Cheryl Hughes: My Career As a Woman
There: Today, I said to God the thing I often say to God on a disappointing day: “I just wish I could get there.” I don’t know where there is exactly, and I even suspect that, on some level, I am there, which would be even more disappointing, because I don’t want here to be there.
I wish I had the synchronicity (Is that even a word?) that Charles Shultz, author of the Peanuts comic strip, had. He announced the date of the last Peanuts strip, put the comic strip together, laid down his pen then promptly died a brief time later. His timing was impeccable. He felt the rhythm of life, danced to it, and sat down when the music stopped.
John Lennon said, “Life is what happens to you while you’re busy making other plans.” Of course, all I saw of Charles Shultz’s life was a weekly comic strip in the Sunday paper for decades. I didn’t see what happened to him while he was busy planning what would happen to Charlie Brown, Linus, Lucy and Snoopy each week. Babies may have cried, cars broken down, hot water heater valves popped off, but in the midst of it all, the characters of Peanuts went on. They showed up every week, because Shultz showed up every day. He was there in his there.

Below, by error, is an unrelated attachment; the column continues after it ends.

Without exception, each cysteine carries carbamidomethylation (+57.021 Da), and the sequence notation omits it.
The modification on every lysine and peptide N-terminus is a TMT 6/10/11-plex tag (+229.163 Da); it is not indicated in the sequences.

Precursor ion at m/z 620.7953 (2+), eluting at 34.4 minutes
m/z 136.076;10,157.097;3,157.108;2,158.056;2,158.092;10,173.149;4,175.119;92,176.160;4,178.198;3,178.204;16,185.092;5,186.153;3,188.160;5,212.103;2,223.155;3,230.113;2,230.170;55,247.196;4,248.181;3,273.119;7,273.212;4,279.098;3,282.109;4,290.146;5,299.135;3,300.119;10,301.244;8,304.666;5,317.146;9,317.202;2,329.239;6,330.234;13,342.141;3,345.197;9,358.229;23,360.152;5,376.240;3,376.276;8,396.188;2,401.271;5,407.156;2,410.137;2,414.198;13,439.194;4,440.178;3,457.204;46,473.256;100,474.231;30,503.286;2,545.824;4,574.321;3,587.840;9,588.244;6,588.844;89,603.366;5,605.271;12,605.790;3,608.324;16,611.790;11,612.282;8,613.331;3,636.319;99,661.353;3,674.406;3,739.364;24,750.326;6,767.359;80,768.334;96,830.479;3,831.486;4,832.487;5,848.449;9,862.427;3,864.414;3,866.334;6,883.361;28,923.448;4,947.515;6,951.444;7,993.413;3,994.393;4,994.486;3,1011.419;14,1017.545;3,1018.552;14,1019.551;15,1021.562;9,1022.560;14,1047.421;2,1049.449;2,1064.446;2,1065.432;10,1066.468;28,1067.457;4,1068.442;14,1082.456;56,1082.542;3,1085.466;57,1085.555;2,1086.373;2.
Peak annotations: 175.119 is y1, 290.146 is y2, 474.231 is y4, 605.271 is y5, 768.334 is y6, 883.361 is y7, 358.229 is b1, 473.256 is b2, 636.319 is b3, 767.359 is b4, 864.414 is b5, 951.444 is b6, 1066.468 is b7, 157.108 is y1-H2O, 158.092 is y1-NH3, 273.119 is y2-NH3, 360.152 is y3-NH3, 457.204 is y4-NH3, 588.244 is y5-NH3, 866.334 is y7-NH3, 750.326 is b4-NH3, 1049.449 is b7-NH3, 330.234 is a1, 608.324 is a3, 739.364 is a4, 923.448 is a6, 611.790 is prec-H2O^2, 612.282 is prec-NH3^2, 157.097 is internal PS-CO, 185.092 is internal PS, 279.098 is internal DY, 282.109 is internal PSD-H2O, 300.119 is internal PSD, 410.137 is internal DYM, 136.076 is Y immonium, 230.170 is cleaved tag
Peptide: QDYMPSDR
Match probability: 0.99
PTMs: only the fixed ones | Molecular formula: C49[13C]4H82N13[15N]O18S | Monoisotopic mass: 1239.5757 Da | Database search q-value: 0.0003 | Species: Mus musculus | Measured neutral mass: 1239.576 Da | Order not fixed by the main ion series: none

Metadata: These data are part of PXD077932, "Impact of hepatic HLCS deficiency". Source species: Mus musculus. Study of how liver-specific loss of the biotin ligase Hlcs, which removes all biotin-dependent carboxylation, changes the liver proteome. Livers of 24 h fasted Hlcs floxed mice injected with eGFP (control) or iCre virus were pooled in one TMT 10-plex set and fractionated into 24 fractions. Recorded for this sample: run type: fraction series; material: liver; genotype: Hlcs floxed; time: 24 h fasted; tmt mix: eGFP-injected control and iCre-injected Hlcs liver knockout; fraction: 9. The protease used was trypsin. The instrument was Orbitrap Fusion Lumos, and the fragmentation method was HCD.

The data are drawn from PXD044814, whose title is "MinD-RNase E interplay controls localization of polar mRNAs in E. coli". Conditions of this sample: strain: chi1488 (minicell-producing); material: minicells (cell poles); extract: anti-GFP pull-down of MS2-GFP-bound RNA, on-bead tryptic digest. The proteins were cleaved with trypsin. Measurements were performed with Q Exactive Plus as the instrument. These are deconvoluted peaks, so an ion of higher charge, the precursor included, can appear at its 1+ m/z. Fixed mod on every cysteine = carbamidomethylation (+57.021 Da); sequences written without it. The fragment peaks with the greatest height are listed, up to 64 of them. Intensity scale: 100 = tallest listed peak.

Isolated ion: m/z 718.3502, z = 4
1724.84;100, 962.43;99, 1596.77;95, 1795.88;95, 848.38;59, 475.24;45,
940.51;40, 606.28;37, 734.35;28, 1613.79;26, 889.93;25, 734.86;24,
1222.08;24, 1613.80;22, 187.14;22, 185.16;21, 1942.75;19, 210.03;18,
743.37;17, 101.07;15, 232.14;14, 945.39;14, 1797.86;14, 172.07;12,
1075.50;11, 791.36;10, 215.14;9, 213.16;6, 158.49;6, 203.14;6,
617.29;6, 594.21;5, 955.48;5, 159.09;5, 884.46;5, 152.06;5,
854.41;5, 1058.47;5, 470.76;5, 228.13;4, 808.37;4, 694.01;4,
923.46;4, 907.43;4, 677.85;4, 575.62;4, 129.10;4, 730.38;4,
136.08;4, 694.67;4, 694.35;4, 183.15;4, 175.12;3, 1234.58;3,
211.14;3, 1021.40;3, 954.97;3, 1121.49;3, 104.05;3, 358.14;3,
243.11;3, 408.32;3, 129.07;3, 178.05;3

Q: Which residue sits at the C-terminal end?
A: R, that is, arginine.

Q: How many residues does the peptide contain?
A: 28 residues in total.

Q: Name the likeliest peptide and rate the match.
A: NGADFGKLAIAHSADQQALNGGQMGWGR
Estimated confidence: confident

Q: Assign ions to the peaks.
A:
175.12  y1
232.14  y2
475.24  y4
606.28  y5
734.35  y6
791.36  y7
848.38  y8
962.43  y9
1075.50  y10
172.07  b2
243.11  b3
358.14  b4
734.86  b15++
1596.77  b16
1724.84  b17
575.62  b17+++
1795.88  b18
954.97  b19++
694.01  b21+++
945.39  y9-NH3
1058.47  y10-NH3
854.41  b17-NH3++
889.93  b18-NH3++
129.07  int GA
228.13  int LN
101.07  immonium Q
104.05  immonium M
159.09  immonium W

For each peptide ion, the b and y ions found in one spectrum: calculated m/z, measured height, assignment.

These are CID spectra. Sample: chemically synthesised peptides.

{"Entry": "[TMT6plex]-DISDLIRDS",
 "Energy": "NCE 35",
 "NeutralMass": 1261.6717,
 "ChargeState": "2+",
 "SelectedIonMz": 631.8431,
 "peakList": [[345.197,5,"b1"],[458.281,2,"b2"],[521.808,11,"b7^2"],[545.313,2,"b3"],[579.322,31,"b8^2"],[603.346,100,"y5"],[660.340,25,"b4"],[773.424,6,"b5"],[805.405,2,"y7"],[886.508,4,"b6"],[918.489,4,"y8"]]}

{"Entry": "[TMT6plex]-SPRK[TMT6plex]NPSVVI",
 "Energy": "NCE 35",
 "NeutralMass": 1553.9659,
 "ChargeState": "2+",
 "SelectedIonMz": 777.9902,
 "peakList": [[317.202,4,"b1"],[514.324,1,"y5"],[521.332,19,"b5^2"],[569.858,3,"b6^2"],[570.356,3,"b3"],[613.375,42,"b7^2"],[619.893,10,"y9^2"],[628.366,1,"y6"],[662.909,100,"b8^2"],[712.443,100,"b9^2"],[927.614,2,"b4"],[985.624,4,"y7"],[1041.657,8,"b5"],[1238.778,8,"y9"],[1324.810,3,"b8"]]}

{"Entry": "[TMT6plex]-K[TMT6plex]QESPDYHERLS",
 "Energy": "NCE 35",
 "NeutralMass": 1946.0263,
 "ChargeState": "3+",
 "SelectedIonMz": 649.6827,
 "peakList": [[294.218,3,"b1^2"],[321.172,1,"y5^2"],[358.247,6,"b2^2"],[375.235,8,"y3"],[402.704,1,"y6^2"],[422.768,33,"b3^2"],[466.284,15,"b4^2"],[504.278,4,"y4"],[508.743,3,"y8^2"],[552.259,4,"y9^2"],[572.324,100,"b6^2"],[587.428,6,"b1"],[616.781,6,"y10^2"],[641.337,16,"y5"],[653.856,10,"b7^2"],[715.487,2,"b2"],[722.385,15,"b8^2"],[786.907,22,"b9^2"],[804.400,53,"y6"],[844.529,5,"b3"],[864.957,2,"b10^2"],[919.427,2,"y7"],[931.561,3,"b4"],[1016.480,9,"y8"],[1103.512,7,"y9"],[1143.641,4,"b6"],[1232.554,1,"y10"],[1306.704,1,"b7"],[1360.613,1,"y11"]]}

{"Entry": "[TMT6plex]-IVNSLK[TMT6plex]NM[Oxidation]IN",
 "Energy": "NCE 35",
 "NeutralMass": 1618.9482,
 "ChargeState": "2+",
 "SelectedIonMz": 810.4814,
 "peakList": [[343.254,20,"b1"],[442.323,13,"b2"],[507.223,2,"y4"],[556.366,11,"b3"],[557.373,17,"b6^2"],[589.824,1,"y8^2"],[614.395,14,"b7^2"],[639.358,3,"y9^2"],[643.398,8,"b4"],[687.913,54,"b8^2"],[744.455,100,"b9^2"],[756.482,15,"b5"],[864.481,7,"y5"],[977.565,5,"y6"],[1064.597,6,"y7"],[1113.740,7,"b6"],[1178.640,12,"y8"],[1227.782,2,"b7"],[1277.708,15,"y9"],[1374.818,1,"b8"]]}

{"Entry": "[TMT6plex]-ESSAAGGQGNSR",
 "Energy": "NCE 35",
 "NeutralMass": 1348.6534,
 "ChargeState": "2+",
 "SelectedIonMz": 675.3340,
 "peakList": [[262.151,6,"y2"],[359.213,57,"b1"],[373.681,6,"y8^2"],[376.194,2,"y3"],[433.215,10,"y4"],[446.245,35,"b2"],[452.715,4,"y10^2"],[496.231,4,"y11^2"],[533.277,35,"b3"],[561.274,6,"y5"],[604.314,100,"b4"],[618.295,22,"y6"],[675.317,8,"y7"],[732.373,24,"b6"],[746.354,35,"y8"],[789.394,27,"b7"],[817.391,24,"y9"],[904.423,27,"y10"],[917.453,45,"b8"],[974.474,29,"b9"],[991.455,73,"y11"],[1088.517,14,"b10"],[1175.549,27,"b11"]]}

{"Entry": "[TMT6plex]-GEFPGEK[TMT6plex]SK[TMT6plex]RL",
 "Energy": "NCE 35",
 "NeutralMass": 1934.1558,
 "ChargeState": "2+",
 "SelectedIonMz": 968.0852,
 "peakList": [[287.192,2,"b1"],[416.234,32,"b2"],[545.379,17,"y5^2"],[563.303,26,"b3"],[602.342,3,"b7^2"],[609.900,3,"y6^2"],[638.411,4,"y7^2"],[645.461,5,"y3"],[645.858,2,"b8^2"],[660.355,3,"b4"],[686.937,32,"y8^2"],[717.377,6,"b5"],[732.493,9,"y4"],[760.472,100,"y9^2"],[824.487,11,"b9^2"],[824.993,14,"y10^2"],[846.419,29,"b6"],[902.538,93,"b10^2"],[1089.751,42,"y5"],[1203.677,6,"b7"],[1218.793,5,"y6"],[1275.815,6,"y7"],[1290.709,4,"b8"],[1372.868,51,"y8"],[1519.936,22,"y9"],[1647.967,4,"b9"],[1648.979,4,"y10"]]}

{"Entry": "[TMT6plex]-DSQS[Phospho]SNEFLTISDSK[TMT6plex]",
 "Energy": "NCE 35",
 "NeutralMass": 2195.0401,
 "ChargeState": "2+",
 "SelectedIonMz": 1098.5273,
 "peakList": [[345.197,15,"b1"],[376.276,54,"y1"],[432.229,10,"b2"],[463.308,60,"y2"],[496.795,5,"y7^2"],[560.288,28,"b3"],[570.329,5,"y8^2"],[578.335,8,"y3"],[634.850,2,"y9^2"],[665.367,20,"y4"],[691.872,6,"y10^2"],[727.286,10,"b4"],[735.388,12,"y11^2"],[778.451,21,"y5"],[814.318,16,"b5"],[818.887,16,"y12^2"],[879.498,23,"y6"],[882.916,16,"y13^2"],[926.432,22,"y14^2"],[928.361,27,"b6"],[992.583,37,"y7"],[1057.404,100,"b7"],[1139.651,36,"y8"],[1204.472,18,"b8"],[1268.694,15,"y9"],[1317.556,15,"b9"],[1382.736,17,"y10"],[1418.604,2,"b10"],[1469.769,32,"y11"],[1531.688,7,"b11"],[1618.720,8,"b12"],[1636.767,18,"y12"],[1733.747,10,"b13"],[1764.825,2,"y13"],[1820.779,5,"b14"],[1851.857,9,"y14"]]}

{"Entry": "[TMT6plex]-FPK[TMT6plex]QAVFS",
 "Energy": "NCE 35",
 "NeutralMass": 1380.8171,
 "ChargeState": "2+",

Have you ever noticed that the good ones make it look easy? It’s true in everything—sports, music, racing, life. Yes, there are those people who are gifted, but more times than not, the people who make it look easy are the ones who have put in the work. I read an article once in which a virtuoso violinist was praised in this way: “Her’s is the sound of many lonely hours in an empty practice room.”
My practice room is far from lonely or empty. I am surrounded by people who learn from me and I from them; and in the process, life happens to us, regardless of our plans. Once in a great while, I will have an epiphany of sorts and see clearly that the obstacles and restraints in my life are actually the vehicles that will carry me to my there. Other times find me whining and complaining that I didn’t get a fair shake.
I am discovering that it takes patience and confidence and even wisdom to recognize “the sanctity of the present moment.” On my smart days, I remember, and even manage, to live here instead of longing for there. It makes life much easier. It’s like John Wayne said, “Life’s hard. It’s even harder when you’re stupid.”